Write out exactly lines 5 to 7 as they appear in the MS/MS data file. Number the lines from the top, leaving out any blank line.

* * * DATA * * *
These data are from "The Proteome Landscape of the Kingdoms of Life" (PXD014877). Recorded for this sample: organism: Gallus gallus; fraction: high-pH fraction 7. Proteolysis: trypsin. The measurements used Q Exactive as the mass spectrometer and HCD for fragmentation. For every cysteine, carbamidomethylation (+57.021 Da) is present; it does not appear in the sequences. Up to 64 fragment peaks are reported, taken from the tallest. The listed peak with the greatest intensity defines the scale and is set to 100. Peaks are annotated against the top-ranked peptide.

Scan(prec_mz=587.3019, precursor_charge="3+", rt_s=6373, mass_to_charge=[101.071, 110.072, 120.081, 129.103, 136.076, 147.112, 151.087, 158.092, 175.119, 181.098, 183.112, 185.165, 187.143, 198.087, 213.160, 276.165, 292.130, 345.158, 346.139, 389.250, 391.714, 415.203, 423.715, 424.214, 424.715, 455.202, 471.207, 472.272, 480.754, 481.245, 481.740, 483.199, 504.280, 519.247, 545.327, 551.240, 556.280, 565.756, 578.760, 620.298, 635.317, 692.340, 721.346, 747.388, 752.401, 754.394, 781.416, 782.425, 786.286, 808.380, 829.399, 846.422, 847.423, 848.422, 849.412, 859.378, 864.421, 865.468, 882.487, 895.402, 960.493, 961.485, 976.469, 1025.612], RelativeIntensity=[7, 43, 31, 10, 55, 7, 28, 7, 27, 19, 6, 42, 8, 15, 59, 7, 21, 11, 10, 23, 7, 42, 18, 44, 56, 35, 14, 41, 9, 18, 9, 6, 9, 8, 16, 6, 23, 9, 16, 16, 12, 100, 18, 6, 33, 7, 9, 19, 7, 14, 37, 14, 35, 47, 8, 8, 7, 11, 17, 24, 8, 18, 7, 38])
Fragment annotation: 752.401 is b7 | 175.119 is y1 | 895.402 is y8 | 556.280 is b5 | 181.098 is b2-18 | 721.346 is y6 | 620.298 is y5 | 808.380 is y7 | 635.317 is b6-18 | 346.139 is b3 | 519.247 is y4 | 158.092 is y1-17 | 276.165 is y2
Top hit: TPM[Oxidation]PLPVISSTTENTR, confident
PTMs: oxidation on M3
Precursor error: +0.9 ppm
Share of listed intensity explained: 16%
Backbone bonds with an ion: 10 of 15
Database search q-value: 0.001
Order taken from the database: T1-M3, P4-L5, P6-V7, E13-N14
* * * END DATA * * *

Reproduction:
PTMs: oxidation on M3
Precursor error: +0.9 ppm
Share of listed intensity explained: 16%